My garden of spring bulbs is exceptionally beautiful this year.
I keep wandering outside to just walk along the bed and admire them. The thing is, I haven’t planted any bulbs for years. Common gardening practice is to plant bulbs in the fall, tear them out in the spring, plant annuals for the summer, then tear them out in the fall to plant bulbs for next spring. The reasoning behind this is that tulip bulbs don’t thrive year to year. If you leave them in the ground you get a giant tulip the first year, a smaller one the following year, and by the third year you may not get a tulip at all, just leaves.
Yet here in my garden, my tulips are multiplying. In this spot I planted three bulbs several years ago.
The truth is, I don’t have the patience to rip everything out twice per year. I need my plants to thrive with only sporadic attention from me. I also know that I’m far more likely to give that attention in the spring when I’m craving flowers and green things after the winter, rather than in fall when I’ve spent all summer feeling guilty about the gardening I meant to do, but didn’t. So in the spring, I buy granulated bulb food. I scatter it across the garden beds when the bulbs first begin coming up, which encourages them to grow large. Then I scatter it again as the blooms are fading so that the bulbs have extra nutrition as they’re stocking away energy for the next year. The only other thing I do with regularity is make sure the bulbs get water in the spring even before the sprinkler system is turned on.
I’ve been following this process for about three years now, and all my spring bulbs are thriving. But it took a while for that to happen. This is the thing about bulbs, you hide them in the ground months before you see anything that looks like growth. Then they bloom and are gone. But if I feed them, they hide away for an entire year to re-emerge again.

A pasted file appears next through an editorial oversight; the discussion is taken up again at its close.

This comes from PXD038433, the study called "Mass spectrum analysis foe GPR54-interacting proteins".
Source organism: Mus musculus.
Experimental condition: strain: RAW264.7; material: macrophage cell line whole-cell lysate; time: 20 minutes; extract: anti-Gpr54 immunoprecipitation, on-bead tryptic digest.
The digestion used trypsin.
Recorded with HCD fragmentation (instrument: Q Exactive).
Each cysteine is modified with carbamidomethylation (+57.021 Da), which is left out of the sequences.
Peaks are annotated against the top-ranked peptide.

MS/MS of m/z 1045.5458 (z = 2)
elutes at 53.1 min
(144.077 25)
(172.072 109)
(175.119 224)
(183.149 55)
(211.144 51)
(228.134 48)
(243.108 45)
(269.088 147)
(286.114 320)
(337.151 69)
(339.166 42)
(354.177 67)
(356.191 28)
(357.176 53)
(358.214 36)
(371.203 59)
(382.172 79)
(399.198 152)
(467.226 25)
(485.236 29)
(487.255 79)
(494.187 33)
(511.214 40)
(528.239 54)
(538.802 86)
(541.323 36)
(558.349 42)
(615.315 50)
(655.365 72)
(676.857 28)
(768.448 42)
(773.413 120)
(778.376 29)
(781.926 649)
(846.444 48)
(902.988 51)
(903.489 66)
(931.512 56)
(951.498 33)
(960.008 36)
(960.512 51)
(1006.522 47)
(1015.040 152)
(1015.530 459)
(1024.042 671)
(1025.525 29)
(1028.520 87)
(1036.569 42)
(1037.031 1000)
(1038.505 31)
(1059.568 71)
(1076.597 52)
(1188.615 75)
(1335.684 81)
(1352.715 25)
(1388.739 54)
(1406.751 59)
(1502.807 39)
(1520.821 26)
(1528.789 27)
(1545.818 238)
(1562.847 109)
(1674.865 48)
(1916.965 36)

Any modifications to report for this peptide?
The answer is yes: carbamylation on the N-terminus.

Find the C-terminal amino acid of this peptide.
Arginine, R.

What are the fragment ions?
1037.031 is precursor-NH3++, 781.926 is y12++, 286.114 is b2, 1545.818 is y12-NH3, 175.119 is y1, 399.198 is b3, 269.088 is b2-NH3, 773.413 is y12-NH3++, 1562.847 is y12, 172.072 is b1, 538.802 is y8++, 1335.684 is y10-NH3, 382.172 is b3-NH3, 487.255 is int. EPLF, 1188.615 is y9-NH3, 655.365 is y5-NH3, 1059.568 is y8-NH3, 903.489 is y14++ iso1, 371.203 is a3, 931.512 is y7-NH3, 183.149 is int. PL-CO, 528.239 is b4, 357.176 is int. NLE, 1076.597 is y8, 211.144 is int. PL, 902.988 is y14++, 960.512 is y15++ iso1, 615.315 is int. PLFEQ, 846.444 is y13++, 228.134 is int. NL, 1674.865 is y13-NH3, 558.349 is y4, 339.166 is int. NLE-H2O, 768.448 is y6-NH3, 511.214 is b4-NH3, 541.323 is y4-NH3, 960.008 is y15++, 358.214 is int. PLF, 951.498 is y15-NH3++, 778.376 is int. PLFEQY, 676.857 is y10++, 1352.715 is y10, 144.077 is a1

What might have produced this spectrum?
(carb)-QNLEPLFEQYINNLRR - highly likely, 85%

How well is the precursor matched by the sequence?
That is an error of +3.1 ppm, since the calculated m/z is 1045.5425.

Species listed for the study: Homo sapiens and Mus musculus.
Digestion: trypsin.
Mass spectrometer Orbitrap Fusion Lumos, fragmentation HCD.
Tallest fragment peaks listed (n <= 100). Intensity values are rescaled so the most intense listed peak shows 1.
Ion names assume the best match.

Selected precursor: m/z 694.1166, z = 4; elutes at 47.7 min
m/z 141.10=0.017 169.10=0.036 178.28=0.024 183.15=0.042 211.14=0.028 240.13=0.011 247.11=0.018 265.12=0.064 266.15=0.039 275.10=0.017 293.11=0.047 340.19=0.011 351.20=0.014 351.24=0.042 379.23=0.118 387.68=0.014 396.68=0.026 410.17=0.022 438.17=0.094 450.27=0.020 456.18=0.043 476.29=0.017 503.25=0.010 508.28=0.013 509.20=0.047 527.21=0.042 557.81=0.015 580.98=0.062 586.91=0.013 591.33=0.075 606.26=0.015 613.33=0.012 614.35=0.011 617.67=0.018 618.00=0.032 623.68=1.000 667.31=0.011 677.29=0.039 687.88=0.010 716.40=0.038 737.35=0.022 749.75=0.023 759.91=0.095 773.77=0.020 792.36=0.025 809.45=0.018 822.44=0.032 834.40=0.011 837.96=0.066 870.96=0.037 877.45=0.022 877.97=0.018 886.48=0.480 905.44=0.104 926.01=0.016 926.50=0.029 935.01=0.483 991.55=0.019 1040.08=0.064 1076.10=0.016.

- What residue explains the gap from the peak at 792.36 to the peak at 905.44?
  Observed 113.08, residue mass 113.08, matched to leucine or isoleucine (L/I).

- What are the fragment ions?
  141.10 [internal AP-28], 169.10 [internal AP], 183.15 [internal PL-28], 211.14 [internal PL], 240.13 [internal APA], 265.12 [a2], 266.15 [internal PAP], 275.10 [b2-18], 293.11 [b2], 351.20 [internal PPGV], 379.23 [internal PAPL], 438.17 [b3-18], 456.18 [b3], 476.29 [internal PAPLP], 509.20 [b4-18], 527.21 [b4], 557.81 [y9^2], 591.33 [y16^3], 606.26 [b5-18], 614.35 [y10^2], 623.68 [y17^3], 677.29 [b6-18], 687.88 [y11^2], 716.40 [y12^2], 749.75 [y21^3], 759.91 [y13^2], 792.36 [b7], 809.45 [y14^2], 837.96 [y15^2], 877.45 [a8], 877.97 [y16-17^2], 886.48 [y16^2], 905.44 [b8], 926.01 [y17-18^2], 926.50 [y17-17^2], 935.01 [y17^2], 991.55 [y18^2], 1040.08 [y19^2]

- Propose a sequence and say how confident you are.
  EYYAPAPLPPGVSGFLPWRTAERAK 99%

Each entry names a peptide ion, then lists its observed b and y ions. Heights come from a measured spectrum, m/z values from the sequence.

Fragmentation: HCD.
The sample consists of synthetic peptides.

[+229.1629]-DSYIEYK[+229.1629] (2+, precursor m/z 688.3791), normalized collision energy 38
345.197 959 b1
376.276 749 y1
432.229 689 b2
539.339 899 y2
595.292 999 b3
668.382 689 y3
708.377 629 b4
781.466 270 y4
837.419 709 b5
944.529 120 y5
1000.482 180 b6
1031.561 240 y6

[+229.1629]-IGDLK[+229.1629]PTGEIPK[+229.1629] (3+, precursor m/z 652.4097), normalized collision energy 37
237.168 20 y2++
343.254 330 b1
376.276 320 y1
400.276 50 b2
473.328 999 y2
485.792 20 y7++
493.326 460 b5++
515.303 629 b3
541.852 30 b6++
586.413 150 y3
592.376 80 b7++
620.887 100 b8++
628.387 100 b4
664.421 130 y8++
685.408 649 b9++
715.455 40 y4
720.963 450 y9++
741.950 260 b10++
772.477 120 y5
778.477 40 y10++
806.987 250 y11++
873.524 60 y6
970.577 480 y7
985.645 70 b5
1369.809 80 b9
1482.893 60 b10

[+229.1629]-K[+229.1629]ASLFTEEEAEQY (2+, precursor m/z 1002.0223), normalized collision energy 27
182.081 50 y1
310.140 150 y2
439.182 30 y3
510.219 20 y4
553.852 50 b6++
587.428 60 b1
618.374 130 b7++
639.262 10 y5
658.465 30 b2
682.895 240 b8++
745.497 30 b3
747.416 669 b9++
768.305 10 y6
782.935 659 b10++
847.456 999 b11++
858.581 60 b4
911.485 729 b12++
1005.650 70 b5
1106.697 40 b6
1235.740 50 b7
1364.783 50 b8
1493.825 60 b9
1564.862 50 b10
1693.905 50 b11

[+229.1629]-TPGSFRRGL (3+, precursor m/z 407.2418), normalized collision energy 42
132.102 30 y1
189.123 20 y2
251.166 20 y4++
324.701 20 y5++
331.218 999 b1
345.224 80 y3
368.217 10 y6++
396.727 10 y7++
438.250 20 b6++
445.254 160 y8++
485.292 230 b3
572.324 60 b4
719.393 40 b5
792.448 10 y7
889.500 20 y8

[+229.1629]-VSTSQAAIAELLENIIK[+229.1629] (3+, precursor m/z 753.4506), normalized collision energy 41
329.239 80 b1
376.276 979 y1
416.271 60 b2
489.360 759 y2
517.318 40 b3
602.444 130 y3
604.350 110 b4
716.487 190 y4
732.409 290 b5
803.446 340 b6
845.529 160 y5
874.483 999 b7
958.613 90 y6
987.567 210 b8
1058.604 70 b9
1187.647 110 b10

This spring my children are also blooming. It has been a long series of seasons full of dormancy, hiding, and darkness. Yet this year, all of the quiet tending and feeding has given them the resources they need to roll out green leaves and even a few tentative blooms. I know that the future may hold more struggles, but the growth they are doing now gives them strength to grow even more.
To be a gardener is to feed, weed, and tend with no guarantee that the plant will thrive. I can work to create optimal conditions for my plants, but it is their own internal process that drive the growth. Parenting teens and young adults is much the same. I’ve done a lot of throwing nutrients around and then waiting. Waiting can be hard and discouraging, but in spring I am reminded that many things grow again after looking dead for a season or two.
My 16 year old has developed an interest in plants. She is truly enjoying watering green things and watching them grow. The one problem she has is that there is only so much space on her windowsill and desk.
There might also be a desk clutter problem, but the widow sill is only four inches wide and thus can only accommodate a few plants. And if you take a closer look at the sill, it is plastic.